7:55pm – IFC – The Player
Robert Altman takes on Hollywood in this story of a script screener (Tim Robbins) who gets drawn further and further into a web of blackmail and double-crosses when he’s threatened by a screenwriter whose script he rejected. You gotta love it for the virtuosic opening pan at the very least; the rest of the Hollywood insider references are just gravy.

Great Directors on TCM: Orson Welles
Hollywood’s wunderkind director/writer/actor/producer always seemed to run afoul of studio interference, but he still managed to make many of the best things ever put on film.

8:00pm – TCM – Citizen Kane
Widely considered the greatest American film ever made, I’d be very surprised if anyone reading this hasn’t seen it. The quest for what makes publisher/politician Charles Foster Kane tick takes a journalist through a fractured narrative that never seems to give any definitive answers. Personally, I respect and recommend Kane for its innovations in narrative, cinematography, and cinema language, but I find it a difficult film to love (yet even that is fitting, as the difficulty of loving or being loved by Kane himself is a central theme). Must See

10:15pm – TCM – The Lady from Shanghai
Most of Welles’ films, no matter the genre, feel a little noirish in mood, but The Lady from Shanghai is the real thing, complete with fatalistic hero who gets dragged into a murder plot by a femme fatale (Rita Hayworth).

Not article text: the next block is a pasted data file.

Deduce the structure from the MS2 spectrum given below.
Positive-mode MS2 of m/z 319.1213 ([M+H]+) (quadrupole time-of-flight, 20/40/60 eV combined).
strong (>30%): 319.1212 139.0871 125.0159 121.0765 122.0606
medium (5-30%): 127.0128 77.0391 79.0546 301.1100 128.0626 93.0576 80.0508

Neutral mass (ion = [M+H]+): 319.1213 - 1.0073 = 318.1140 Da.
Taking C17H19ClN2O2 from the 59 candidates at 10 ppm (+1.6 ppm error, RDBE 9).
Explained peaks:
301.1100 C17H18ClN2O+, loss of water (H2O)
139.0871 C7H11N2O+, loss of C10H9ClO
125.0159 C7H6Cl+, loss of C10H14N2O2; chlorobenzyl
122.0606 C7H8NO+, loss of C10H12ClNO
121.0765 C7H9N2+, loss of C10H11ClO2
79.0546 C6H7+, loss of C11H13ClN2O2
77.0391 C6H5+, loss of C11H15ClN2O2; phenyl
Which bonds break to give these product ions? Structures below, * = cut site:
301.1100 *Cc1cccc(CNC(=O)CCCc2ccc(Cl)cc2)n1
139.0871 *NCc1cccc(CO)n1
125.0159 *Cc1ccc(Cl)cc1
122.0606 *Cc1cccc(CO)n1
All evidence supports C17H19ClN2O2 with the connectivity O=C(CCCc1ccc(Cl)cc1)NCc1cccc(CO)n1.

12:00M – TCM – The Magnificent Ambersons
Welles followed up Citizen Kane with this film about a wealthy but decaying American family, but wasn’t given nearly as much creative freedom. But even with studio interference, it’s well worth seeing.

12:00M – Sundance – Wristcutters: A Love Story
Patrick Fujit (Almost Famous) slits his wrists and finds himself in a strange, limbo-like place where all the suicides get stuck after they die. But then he meets Shannyn Sossamon, who claims she’s there by mistake, and embarks on an odyssey to get her out of limbo. It’s a bit of a strange film, but it’s also very sweet and Sundancey, if you like that sort of thing. And I do.

Wednesday, June 17

3:45pm – TCM – Tom Jones
The book Tom Jones, written in the late 1700s by Henry Fielding, is usually considered one of the earliest novels, and part of its charm is the way it pastiches earlier literary forms as it tells its story of a rakish young English nobleman and his adventures with women. Though the film version can’t really claim the same place in cinematic history that the novel does in literary history, it’s still quite enjoyable, and manages to convey a similar playfulness by pastiching earlier filmmaking styles – which never fails to earn it a spot in texts on adaptation.

Great Directors on TCM: William A. Wellman
William Wellman was a workhorse director in the 1930s, directing mostly gangster films and dramas – I’m not familiar enough with him to write very competently about him, though.

9:00pm – TCM – The Public Enemy
Famous for the scene where James Cagney smashes a grapefruit into Mae Marsh’s face, it’s one of the gold standards of early gangster films, along with Little Caesar and Howard Hawks’s Scarface.

9:35pm – IFC – Raising Arizona
This relatively early Coen Brothers comedy has Nicolas Cage and Holly Hunter as a childless ex-con couple who decide to rectify that situation by stealing one of a set of quintuplets. They’ll never miss him, right? Wrong. Zany complications ensue.
(repeats at 3:30am on the 18th)

2:45am (18th) – TCM – A Star is Born (1937)